Santorini, the volcanic island

As promised in my last post about the conference I recently attended on Crete, here’s one about the short holiday I took en route back to the UK – a couple of days on the island of Santorini (aka Thera), the largest of several islands formed around and inside a caldera (crater) left by a series of volcanic eruptions. The first thing to say: even before getting off the ferry, the views of the steep cliffs forming the side of the caldera are stunning, and they only get better once you’re at the top:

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View from Skaros headland towards Fira (the main town of Santorini)

Not to mention the sunsets, which are what draw crowds of cruise-ship passengers to Santorini:

 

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Sunset from Fira

My top sunset-watching tip: walk out to the headland of Skaros, about a 40min walk along the clifftop to the north of Fira (plus extra time for admiring the view every so often!), where the first photo above was taken – if you get there just before sunset you can look back along the cliffs and see the rocks glowing a spectacular red/orange colour.

Boat trips are, for obvious reasons, a particularly popular tourist activity, with excursions going to various places around the caldera, but most of them calling at the islets in the centre of the caldera, Palia Kameni and Nea Kameni (Old/New Kameni), the most recently-formed of the volcanic islands (Palia Kameni during the first century CE, Nea Kameni between 1570-1950). Essentially, they’re still just piles of bare solidified lava, with a path you can follow up to the rim of the largest crater (currently dormant, though you can see wisps of sulphurous smoke coming out). It’s a tough call, but I think this has to win the prize of the best view I saw:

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View from the top of Nea Kameni back towards Santorini

NB that there are no facilities on the islet beyond the ticket desk (admission €2) and a few benches with umbrellas for shade – take water along with you! It’s about a 25-minute walk to the top over uneven surfaces (the path is just loose gravel), so not suitable for anyone with mobility difficulties, which unfortunately applies to much of Santorini in general – there are a lot of stairs, and not many alternatives, although there is a cable-car for geting down to/up from the old port (where boats leave from) to Fira. Just as well, since the alternative is about 600 steps down/up the cliff (please don’t take the donkey rides that are also offered up and down the steps – it might seem a fun idea but the donkeys are treated incredibly badly. Imagine spending the whole day carrying tourists up and down a cliff with no shade to rest in and no water to drink…).

Of course, there are lots of reasons to visit Santorini beyond sunsets and boat trips – for me, one of the main reasons for going in the first place was to visit the archaeological site of Akrotiri. This important Bronze Age trading settlement was destroyed by a massive  volcanic eruption sometime around 1600-1500 BCE (the exact date, like so much in Aegean prehistoric archaeology, is controversial) – I say ‘destroyed’, but although the eruption brought an end to the life of this town, the layers of mud and pumice that buried it also preserved it to a remarkable degree, in a similar way to Roman Pompeii. Excavations of a very small area of the site have revealed houses of two or three storeys, paved streets, a civic drainage system, beautiful wall-paintings, and huge quantities of other finds such as pottery.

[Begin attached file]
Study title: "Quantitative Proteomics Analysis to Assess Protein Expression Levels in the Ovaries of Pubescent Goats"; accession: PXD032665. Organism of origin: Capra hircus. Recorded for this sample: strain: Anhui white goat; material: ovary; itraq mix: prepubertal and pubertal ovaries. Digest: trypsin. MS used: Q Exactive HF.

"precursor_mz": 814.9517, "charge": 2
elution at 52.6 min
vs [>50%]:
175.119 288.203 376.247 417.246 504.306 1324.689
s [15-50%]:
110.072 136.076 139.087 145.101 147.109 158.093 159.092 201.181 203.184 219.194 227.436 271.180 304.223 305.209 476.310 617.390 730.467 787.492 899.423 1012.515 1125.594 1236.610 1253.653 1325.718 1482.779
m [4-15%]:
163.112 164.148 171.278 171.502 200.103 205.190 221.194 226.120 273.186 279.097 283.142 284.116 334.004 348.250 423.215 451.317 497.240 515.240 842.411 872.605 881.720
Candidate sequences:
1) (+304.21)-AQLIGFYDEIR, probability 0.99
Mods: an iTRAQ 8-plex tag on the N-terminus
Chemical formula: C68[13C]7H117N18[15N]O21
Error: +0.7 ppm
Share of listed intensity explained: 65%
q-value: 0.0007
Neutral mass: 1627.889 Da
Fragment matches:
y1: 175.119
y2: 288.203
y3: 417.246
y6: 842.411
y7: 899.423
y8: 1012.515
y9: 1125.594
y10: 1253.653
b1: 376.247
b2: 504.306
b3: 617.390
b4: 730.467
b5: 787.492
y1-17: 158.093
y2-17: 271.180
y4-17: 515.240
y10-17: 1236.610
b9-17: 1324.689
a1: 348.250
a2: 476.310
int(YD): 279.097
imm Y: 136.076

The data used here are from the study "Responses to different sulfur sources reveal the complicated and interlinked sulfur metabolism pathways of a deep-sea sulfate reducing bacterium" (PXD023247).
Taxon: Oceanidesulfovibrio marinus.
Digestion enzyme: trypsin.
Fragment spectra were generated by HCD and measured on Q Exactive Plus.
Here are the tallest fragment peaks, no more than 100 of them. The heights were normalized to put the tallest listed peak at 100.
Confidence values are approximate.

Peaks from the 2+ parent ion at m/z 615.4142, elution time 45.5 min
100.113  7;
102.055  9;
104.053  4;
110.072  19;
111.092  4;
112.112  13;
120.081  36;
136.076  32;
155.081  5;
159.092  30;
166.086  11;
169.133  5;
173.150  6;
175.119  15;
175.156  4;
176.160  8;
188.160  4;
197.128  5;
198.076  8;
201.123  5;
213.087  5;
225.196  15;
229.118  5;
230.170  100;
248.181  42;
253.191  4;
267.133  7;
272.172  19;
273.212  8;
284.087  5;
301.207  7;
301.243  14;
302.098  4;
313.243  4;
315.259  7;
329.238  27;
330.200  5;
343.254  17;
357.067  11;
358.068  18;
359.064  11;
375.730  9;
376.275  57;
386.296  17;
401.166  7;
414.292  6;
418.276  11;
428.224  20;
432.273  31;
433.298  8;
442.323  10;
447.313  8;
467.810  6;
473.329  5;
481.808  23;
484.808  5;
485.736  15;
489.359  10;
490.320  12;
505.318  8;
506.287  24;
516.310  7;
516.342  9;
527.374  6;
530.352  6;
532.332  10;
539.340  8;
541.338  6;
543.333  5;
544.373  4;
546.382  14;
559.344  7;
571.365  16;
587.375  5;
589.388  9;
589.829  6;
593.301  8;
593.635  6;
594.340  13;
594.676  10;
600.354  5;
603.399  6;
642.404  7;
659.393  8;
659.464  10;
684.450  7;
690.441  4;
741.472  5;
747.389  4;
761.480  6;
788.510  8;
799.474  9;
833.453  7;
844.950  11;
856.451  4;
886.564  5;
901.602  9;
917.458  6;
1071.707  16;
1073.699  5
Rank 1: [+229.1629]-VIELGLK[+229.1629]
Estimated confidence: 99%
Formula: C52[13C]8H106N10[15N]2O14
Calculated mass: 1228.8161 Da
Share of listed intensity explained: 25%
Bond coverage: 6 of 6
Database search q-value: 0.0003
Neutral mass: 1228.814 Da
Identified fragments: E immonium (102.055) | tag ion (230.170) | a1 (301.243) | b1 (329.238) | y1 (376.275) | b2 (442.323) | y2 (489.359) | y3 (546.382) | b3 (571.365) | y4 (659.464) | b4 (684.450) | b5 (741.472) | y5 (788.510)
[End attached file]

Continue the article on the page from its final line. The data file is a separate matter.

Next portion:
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A ‘plaza’ in ancient Akrotiri

It’s even been possible to create plaster casts of wooden furniture from cavities left behind as the wood rotted away – again, similarly to Pompeii, although in this case no human remains have been discovered. It seems as though the site was abandoned due to earthquakes preceding the eruption, and although the inhabitants returned to start clearing the damage done by these earthquakes (rubble was piled up for use in rebuilding, some of the furniture was carefully stacked together, and most precious and easily portable items seem to have been removed), they left again when the eruption started. Whether they escaped by sea, or lie buried somewhere else on the island, we’ll probably never know.

Akrotiri is an incredible site to walk around, although a rather confusing one – labelling is fairly minimal (and all the maps on the labels are oriented north-south even when the viewer is facing a different direction), and there seems to be no actual guidebook to the site, but being able to walk along a Bronze Age street is a pretty unique experience, and the finds are simply unparalleled elsewhere in their level of preservation. A few finds (some pottery, and plaster casts of beds) are displayed on site; others are in the Museum of Prehistoric Thera in Fira, also definitely worth a visit for its displays of pottery, metalwork, inscriptions, and frescoes (more pottery and stone sculpture from the prehistoric and classical periods are in the Archaeological Museum; some finds from Akrotiri are also in the National Archaeological Museum in Athens). All in all, I could easily have spent far longer than the three days I had in Santorini, and for a trip combining archaeology with sun, sea, and spectacular views, I can highly recommend it!

 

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Author: Anna P. Judson

Classics researcher at Cambridge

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